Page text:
How Delivery Services Are Eating Up The Restaurant Industry
The UK Food Delivery Market Was Worth £8.1 billion in 2019
For those of us who love restaurants, the rise of delivery businesses like Deliveroo, Uber Eats and the like might seem like a miracle: all of a sudden, we can get brilliant, professionally prepared food from a wild variety of local chains and independents brought hot to our door for what seems like almost no extra charge.
The combination of extraordinary convenience and choice has led the collective delivery industry to grow by 39% in the last three years alone; in 2019, 1.6 million extra meals were sold each week thanks to third-party delivery platforms. And that was before the global pandemic made delivery one of the only viable options for restaurants to generate any revenue at all.
So it’s easy to see how delivery services might seem an unqualified good.
But the story isn’t quite so simple; as many restaurateurs who’ve dealt with delivery services know, there are costs to the business model which are not so immediately apparent, and have caused many to take serious issue with it.
The cost of convenience
Delivery services have to make money – that is entirely fair.
The way they go about it, however, is markedly less so.
Consider this chart outlining the business model of the three major delivery services in the UK:
|Vendor||Cost for restaurant||Cost for customer|
|Deliveroo||Roughly 30% of order||£2.50 per order|
|Uber Eats||Up to 30% of order||£3.50 per order|
|Just Eat||14% of order + admin charges||£0-4 per order|
So what do we do?
Public perception is an important factor in this equation: if small and independent restaurants could utilise their size – and the inherent support it generates from locals and community-minded people – they might be able to turn things back to their benefit.
Interestingly, during the pandemic period Deliveroo actually promoted the fact it was reducing the amount it charged restaurants to 5%. The catch was restaurants had to provide their own delivery people.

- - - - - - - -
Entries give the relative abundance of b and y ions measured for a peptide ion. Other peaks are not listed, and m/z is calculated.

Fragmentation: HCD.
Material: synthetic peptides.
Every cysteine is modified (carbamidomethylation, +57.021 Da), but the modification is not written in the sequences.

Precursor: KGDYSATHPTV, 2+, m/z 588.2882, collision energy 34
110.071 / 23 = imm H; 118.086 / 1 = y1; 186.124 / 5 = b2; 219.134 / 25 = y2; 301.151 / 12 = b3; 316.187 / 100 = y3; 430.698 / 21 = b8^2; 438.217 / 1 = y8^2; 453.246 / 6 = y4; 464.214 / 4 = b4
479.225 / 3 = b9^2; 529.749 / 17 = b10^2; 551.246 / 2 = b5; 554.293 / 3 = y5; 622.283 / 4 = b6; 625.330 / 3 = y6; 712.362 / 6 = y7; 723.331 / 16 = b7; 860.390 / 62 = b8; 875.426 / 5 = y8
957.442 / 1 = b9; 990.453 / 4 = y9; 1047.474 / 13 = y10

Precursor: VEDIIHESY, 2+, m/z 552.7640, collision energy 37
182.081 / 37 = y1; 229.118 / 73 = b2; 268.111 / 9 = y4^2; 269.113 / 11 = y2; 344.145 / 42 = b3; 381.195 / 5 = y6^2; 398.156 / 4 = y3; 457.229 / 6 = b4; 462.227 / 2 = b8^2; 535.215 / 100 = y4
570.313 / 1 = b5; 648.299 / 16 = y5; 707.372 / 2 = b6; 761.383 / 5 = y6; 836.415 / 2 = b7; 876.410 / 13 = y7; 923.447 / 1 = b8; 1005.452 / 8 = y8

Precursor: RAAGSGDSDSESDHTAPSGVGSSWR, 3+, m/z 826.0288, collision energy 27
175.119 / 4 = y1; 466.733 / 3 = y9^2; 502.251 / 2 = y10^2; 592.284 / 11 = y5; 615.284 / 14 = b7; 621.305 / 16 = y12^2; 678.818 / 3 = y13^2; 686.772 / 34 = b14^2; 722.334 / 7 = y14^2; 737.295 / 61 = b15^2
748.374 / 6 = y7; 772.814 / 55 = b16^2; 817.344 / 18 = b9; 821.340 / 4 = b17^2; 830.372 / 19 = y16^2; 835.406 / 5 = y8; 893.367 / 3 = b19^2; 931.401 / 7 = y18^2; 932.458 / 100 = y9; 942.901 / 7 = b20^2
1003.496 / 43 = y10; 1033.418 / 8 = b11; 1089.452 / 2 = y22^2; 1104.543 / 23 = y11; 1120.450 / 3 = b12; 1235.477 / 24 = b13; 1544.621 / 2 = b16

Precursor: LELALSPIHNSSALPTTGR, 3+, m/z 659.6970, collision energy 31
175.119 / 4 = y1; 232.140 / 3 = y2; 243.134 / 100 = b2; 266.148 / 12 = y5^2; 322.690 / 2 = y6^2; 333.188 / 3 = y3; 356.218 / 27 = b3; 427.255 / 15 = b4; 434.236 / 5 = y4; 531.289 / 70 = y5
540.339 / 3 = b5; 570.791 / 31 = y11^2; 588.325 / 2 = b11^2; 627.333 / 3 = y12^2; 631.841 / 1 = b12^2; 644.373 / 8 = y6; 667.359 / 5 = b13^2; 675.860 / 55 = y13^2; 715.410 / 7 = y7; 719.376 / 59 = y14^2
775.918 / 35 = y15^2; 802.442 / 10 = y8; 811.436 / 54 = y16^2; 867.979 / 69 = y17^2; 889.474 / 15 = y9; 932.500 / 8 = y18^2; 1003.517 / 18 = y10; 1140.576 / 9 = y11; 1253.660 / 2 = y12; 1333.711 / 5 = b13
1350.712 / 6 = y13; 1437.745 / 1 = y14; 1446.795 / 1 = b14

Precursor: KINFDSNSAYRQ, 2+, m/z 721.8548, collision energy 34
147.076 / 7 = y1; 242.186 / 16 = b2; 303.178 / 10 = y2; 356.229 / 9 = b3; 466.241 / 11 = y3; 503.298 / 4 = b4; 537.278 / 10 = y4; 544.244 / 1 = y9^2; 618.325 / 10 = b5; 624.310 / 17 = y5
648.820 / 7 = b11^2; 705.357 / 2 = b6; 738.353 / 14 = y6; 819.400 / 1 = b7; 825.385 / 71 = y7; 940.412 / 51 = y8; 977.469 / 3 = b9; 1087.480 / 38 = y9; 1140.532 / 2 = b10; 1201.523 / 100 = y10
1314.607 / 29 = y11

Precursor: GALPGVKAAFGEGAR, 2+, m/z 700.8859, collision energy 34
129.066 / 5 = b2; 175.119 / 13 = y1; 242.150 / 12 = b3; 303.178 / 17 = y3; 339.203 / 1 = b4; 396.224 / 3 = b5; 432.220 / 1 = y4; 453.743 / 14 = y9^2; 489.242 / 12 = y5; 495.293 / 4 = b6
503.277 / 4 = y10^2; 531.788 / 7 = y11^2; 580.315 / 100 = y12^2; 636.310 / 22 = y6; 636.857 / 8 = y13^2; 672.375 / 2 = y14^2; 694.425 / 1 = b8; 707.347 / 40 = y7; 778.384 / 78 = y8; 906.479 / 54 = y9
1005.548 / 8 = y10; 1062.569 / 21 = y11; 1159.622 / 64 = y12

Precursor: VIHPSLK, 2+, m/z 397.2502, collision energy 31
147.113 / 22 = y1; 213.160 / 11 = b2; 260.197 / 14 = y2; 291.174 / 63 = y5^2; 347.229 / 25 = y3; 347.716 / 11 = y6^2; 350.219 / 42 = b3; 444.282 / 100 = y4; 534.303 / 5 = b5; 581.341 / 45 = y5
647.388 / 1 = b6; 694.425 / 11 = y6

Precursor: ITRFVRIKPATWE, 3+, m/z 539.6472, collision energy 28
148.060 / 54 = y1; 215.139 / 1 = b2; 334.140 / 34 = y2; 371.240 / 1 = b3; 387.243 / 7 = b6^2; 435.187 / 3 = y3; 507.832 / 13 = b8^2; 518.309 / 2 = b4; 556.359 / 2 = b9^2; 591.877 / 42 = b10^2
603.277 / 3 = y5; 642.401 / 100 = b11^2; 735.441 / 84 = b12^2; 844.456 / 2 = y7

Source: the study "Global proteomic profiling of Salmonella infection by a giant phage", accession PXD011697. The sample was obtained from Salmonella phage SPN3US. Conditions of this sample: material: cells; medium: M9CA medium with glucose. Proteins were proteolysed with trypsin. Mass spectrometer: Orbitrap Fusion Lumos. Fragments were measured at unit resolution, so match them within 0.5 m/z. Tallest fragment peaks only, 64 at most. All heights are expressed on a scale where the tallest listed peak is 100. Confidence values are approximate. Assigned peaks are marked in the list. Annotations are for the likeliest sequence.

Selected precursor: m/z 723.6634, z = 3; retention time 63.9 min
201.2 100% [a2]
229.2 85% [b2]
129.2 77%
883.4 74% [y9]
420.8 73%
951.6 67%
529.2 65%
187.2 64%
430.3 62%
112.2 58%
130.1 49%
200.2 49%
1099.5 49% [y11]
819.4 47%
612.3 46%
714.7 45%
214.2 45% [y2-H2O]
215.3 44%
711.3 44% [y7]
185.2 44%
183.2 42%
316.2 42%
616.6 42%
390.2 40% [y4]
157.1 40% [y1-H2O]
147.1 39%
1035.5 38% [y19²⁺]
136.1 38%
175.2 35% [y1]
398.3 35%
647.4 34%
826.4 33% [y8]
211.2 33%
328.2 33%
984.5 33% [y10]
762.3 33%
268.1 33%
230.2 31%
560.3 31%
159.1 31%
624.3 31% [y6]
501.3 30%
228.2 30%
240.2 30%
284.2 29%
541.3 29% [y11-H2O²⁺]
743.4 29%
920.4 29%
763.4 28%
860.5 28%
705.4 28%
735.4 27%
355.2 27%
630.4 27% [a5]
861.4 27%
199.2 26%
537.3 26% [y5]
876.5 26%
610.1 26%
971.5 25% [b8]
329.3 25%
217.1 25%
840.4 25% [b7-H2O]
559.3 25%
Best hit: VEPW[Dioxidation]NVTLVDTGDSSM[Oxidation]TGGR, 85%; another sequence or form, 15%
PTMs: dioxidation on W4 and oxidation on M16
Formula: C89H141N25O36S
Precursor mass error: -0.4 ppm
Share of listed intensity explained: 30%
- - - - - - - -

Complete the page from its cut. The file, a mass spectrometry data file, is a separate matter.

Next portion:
The greatest irony of this PR stunt was that, for many consumers, this was the first time they’d realised how much Deliveroo normally charged restaurants.
This is an absolutely pivotal point: consumers don’t want restaurants to lose out. In fact, a majority of consumers prefer to patronise smaller businesses and are willing to spend more with them.
If independent restaurants could leverage this support, and develop their own delivery system – one that cost them only the admin of delivering food and the upkeep of the app – the sky’s the limit for how they could make use of it.
While Deliveroo simply facilitates delivery, a privately-developed delivery system could be used to build brand equity, develop customer-specific offers and create real ‘moments’ for customers, rather than the slightly cold transaction the major delivery services currently provide.
A bespoke delivery app isn’t just a way of avoiding the steep tariffs imposed by companies like Uber Eats and Deliveroo – it’s about creating great customer experiences.
The data these apps generate can be used to incrementally improve service and better target discounts and offers to deliver a better and better service to your customer base.
So much of what we do here at Byte is helping restaurants leverage their specific assets to tell their particular customer base a more compelling story. And delivery is just another – very powerful – way for small and independent restaurants to do this.
While it’s understandable that so many opt for relying on existing services to facilitate their delivery services, doing so is not always going to be worth the cost.
As we move forward, and digital becomes an increasingly central part of every business’s operations, being willing and able to challenge the status quo will be more and more valuable and vital.